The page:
With Pat Moffett, vice president, Audiovox Electronics

With Pat Moffett, vice president, Audiovox Electronics

Pat Moffett is vice president of global logistics and customs compliance at Audiovox Electronics Corp., a wireless communications and consumer electronics company based in Hauppage, N.Y. He has been with the company for 24 years, and earlier spent 10 years in the steamship industry with APL, "K" Line, MOL and Zim. He is the founder and chairman of the Long Island Import Export Association, and is the author of the forthcoming book, "Fortunate Soldier," about his experiences in Vietnam in 1968-69.

Q. How has the post-Sept. 11 security environment changed how you deal with Customs?

A. When everything went electronic, you didn't know who your import specialist was. It was a piece of paper. But as an old-timer, I always believe in keeping visibility, letting the people at Customs know who you are. Sit in front of the Customs people, present your company and changes in your product line, so they don't have to come and ask you. That's the key. I go to JFK Customs and spend time with them. I bring catalogues and annual reports. I say, "Here is what our plan is, our new countries of origin," new toys as we call them. They like that because they don't have to send me a Form 28, asking all sorts of questions. It's all there.

Q. What are you spending most of your time on this year?

A. The biggest thing was writing the compliance manual, which I finished recently. That follows from Customs' intention to have senior executives know what Customs issues are all about. I'm having internal meetings with upper management, CEO level, as well as departments such as purchasing and accounting. They have all been issued the compliance manual. They become part of the team, which never existed before. All they asked was, "Is my ship in? Has my product cleared? When am I going to get it?" Now they are learning about what Customs rules are about and why they are so important. DVD players have lasers, for example, and lasers could be detrimental to public health, and that gets the Food and Drug Administration involved. Those are the things they are learning now, the nomenclature of the whole trip, from buying to arrival. They never knew this before. They'd say, "You're doing a great job, things are terrific," but the only question I ever got was, "Where is it and when am I going to get it?" It's all about how you manage the business of Customs internally within your corporation - that is what Customs wants to know.

Q. How has your use of different transport modes changed?

A. Airfreight over the past 10 years has grown. We're spending $18 million per year on air; with ocean, we're probably spending $3 million to $4 million per year. Ten years ago it was more balanced. In the telecommunications part of our business, given the demand for cellular phones, you have to have product now. Verizon says, "I need 20,000 pieces next month." We have no time for a ship so it's air it, air it, air it. One of the other needs for air is that manufacturers sometimes have trouble meeting production deadlines. They say it will be ready on such and such a date, but then, guess what, it's not. But if you have committed to Target or Best Buy, you can't get out of that commitment. So the only way to get it to them on time is airfreight.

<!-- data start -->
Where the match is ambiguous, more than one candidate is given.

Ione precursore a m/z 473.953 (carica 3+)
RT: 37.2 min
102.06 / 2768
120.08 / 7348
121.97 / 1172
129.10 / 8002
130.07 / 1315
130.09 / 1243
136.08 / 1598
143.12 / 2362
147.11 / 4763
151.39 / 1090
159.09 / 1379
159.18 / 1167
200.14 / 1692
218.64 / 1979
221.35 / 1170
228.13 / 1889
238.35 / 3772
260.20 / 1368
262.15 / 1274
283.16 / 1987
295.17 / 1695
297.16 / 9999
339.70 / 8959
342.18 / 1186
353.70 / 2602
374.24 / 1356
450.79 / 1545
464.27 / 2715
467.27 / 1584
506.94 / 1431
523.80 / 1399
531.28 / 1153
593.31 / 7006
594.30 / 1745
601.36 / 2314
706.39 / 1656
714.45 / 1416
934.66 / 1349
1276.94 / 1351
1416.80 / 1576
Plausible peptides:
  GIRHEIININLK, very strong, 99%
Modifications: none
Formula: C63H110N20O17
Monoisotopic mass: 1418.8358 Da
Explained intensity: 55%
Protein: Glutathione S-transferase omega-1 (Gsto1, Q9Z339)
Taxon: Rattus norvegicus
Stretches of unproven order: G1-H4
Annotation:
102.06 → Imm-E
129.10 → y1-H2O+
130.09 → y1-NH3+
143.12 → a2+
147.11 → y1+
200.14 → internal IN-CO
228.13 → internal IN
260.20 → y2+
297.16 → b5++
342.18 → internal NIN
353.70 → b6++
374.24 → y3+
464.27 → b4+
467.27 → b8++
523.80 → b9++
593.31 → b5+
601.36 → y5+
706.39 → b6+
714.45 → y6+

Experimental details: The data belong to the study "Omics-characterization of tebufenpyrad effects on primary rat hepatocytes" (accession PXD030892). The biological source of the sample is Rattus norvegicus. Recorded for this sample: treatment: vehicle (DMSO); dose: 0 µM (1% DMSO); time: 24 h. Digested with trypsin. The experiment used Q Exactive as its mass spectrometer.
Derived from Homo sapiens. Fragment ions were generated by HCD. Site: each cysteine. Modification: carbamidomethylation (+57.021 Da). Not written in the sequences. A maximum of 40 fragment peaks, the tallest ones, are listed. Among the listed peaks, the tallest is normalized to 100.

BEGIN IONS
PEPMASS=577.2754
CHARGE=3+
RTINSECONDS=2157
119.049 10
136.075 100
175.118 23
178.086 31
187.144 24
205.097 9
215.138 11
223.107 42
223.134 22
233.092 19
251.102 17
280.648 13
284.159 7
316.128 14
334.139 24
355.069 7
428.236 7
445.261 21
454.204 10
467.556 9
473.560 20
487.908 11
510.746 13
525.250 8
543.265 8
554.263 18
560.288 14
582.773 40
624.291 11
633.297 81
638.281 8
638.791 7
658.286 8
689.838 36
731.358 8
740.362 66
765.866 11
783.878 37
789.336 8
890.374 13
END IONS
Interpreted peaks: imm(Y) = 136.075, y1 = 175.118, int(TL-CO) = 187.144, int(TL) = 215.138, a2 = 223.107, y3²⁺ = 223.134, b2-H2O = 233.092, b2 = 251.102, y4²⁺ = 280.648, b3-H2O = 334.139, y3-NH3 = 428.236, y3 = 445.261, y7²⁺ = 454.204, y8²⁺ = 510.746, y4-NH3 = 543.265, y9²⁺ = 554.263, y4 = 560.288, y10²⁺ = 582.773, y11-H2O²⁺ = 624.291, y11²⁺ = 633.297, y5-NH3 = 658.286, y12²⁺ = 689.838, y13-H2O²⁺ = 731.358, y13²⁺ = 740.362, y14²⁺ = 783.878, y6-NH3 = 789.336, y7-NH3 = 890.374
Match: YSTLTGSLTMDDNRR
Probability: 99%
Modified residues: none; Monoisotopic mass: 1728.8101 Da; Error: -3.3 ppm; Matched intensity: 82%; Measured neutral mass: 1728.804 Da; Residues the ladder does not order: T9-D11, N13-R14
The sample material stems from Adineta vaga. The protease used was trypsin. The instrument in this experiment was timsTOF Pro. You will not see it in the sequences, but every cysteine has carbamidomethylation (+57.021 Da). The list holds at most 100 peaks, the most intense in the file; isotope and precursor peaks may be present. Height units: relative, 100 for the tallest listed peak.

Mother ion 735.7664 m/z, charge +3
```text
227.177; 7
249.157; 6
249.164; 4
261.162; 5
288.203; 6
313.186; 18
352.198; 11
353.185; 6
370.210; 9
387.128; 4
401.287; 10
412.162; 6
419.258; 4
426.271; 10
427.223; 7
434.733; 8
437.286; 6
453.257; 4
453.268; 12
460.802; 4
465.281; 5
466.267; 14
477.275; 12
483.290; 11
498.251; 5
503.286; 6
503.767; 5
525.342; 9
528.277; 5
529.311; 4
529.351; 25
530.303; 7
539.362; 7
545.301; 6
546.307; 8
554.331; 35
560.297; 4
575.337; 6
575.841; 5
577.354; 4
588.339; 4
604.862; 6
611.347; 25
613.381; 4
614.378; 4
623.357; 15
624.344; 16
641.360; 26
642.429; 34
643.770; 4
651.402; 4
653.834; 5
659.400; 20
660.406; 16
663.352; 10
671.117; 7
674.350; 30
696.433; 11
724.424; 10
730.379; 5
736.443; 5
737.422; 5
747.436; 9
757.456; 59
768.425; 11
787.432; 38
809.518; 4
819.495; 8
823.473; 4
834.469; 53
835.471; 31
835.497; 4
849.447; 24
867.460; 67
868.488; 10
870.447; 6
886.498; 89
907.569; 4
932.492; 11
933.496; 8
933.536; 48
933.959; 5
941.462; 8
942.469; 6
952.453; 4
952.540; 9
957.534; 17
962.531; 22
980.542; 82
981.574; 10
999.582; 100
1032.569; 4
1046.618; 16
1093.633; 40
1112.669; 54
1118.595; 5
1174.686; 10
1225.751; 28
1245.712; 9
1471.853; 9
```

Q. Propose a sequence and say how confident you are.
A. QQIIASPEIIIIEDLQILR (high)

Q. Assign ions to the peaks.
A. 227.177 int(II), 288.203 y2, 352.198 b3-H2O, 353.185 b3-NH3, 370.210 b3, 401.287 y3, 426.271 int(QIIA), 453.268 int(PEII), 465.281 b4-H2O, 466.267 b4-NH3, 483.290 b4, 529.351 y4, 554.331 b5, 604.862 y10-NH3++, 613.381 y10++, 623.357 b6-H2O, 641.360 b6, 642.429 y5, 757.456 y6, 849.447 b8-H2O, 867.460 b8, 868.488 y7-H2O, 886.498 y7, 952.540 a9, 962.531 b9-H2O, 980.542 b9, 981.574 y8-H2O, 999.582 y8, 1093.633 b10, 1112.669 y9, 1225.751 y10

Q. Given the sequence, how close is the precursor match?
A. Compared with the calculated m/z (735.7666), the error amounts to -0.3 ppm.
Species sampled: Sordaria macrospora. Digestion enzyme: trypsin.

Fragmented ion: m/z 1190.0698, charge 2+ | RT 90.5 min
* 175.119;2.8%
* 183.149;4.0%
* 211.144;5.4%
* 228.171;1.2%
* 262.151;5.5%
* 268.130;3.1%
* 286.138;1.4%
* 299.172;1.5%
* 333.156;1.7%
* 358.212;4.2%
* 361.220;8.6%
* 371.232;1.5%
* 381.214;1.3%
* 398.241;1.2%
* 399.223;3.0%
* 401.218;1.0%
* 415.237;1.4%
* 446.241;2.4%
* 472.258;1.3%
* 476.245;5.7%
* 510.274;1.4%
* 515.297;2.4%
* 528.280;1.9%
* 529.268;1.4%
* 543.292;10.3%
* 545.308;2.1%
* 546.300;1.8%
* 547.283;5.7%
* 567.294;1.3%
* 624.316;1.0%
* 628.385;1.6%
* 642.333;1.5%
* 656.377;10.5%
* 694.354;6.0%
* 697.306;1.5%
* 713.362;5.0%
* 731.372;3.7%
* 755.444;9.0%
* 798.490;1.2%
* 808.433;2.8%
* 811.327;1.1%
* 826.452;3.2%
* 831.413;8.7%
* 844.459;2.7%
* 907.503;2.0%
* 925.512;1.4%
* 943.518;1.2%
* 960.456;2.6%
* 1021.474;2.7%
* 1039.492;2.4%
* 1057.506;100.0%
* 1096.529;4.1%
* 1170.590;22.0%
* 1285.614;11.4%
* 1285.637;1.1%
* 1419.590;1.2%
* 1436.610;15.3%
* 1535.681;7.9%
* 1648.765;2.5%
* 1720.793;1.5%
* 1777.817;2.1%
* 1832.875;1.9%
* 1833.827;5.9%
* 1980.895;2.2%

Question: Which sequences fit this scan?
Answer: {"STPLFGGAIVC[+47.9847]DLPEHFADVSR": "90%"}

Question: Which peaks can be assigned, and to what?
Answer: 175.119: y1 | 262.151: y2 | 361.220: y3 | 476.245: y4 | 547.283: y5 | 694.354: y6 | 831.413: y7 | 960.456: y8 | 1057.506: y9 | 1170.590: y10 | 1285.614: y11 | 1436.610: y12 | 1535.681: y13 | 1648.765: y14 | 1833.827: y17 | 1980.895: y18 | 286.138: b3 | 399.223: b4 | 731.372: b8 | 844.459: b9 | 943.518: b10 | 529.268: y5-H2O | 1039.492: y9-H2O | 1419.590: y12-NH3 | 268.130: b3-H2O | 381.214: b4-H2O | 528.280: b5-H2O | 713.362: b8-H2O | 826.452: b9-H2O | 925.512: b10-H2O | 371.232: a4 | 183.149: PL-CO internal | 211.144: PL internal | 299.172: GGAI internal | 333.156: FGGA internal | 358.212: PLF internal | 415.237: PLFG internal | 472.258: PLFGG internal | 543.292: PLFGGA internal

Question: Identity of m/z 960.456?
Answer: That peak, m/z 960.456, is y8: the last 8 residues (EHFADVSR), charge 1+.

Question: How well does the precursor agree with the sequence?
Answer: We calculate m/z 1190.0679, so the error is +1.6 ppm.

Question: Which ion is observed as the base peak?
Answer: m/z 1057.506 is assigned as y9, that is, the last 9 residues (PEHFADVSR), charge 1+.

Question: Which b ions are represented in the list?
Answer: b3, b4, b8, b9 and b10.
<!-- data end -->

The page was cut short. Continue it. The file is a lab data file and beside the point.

Q. Last month Audiovox announced that it had completed its acquisition of the audio business of Recoton Corp. How will that affect your end of the business?

A. Recoton moved about 2,200 40-foot containers a year before they went into bankruptcy. Their brands include Jensen, Advent and Acoustic Research speakers. We're going to be taking on a lot more volume, probably not the full 2,200, but we look at Audiovox, which has 1,500 40s, and we will probably double that.

Q. Are there other logistics strategy issues you're dealing with?

A. We brought in a consulting company to look at our customers in terms of where they are based domestically. We want to make sure our facilities are big enough to handle the business we ship to them. Maybe we should be closer to a port? We're a 100 percent import company. I want the option of mini-landbridge and all-water on ocean shipments from Asia. One of the reasons all-water is important is that we have gotten more into consumer home audio. With a home entertainment center that comes in a 7-cubic-foot box, there are only so many of them I can get into a 40-foot container. The gross profit margins aren't that big to begin with, so any savings we can get on the ocean side makes a big difference. Five years ago I probably didn't put one container all water. Now I'm doing 10, 15, 20 per month. It's a 40 percent reduction in freight costs as far as we're concerned. That contributes directly to the profitability of the company.